An end to Bishop of Monmouth’s long absence may be in sight

11 January 2019

Bishop Pain has been ‘out of office’ since July

Peter Garwood/Church in Wales

The Bishop of Monmouth, the Rt Revd Richard Pain

The Bishop of Monmouth, the Rt Revd Richard Pain

THE Church in Wales has sought to contain continued speculation about the prolonged absence of the Bishop of Monmouth, the Rt Revd Richard Pain, from his diocese.

The Bishop, who is spoken well of by his flock, has been having “some rest time away from his duties”, the out-of-office message has said since July.

The most widely believed explanation is that senior staff brought a formal complaint against him, using the clergy disciplinary procedures of the Church in Wales. Bishop Pain is believed to have been cleared, but an official acknowledgement of “an ongoing mediation process” suggests that the ruling was unable to clear the air.

The Bishop’s unexplained absence has led to what one observer described as “commentators forced to make bricks out of straw”, a situation further fuelled when the Western Mail published a piece, “Unholy row in diocese of Monmouth”, at the end of last month.

The newspaper report included the following statement from the Church in Wales, reiterated to the Church Times last week by its spokeswoman: “In recent weeks, there has been speculation regarding the Bishop of Monmouth and about relationships within his senior team.

“The Archbishop of Wales is aware of these issues, and remains actively engaged, with all parties, in a formal process of mediation which seeks to resolve them.

“For reasons of confidentiality, and out of respect for those concerned in the ongoing mediation process, it would be inappropriate to comment further at this time.

“We understand that many people are concerned and frustrated with the situation, but we continue to ask for their patience until the matter is resolved. The work of the diocese continues, and the staff in the diocesan office and the senior clergy of the diocese will continue to provide guidance and support for those who need it.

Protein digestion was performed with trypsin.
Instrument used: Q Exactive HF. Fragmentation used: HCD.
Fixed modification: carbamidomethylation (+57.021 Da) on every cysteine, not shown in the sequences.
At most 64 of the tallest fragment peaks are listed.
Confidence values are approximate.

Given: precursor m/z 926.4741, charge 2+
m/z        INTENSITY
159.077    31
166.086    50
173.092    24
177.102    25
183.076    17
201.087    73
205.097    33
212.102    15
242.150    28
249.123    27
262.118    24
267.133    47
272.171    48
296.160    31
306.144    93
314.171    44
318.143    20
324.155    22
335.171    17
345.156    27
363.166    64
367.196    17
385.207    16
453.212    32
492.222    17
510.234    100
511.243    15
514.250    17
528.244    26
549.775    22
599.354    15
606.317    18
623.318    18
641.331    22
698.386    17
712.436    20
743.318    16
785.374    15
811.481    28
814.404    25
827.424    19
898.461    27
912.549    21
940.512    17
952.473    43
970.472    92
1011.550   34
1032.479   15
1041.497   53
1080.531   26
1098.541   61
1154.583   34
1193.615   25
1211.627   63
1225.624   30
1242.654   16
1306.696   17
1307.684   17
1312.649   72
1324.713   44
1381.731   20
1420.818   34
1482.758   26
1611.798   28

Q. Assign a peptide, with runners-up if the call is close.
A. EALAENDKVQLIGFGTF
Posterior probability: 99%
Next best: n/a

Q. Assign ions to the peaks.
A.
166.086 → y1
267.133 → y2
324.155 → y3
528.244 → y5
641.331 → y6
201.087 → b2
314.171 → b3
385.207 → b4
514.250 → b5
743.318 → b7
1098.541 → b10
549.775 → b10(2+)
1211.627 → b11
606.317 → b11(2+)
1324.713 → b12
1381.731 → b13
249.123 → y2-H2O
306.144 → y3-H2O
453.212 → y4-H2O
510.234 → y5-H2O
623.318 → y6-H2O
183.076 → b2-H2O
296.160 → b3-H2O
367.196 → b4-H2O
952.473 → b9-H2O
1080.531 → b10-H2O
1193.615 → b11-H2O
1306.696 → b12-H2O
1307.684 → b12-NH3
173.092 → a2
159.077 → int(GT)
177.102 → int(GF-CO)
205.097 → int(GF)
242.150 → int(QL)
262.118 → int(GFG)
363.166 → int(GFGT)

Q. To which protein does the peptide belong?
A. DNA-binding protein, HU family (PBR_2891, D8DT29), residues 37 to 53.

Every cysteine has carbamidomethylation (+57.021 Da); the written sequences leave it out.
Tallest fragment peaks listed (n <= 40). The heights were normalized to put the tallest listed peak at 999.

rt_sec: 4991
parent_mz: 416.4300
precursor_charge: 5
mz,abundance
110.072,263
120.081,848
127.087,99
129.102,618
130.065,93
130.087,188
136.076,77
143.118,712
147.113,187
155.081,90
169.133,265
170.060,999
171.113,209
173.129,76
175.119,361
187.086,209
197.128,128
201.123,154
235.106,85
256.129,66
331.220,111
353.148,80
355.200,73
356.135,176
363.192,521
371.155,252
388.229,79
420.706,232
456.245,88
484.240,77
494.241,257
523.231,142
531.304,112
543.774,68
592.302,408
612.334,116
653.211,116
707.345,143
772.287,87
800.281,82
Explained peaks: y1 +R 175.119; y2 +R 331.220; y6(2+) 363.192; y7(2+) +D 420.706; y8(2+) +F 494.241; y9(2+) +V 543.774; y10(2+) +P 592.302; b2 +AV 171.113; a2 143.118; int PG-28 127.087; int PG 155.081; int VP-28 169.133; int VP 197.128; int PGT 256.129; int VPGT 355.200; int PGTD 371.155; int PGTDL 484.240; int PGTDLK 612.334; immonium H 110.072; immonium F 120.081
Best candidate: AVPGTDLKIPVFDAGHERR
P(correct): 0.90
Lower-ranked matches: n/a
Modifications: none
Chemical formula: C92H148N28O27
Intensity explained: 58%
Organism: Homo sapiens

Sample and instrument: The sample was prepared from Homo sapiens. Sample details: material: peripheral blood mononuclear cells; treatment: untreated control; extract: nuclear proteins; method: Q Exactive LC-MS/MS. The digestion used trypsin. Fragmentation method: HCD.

“The Archbishop has written to the diocese asking people to continue to hold Bishop Richard, his family, and the diocese as a whole in their prayers.”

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Immediately after the Western Mail story appeared, the Dean of Newport, the Very Revd Lister Tonge, sent out a widely circulated email to friends and colleagues, to declare that “some clergy” in the diocese had, “with the best of intentions, unwittingly been spreading erroneous reports about me and the archdeacons within the diocese. . .

”These accounts appear to have their origins in malicious representation, and I want you to be assured about that.”

Recipients were asked to pass on the information to “whomever you wish”, and were told that the Archbishop, the Most Revd John Davies, would corroborate what the Dean had written.

Despite the bafflement of many in the diocese, Archbishop Davies’s response is simply to state that the matter is confidential. His spokeswoman emphasised on Friday that Bishop Pain had not been suspended. Although news had circulated that parishioners in Abergavenny were going to ask their PCC to withhold the parish share until the Bishop had been reinstated, she said that no parish or ministry area had contacted the diocese about withholding its share.

Monmouth, which includes several valley communities, is the poorest of the six Welsh dioceses, and has lost parish and diocesan posts in recent years. Bishop Pain, a former civil servant, has served his entire 35-year ministry in the diocese, as priest and archdeacon, and, from 2013, as Bishop.

He is respected for the way in which he and his family coped with the loss of a daughter in 2008; and is variously described as articulate, energetic, humble, sociable, and rooted in parish ministry — “a man who wears his heart on his sleeve”, one person said.

As none of the main players is prepared to talk, “anyone’s theory holds as much weight as anyone’s else’s,” another observer has said. But the Church Times has it on good authority that the Bishop is likely to return to work in February.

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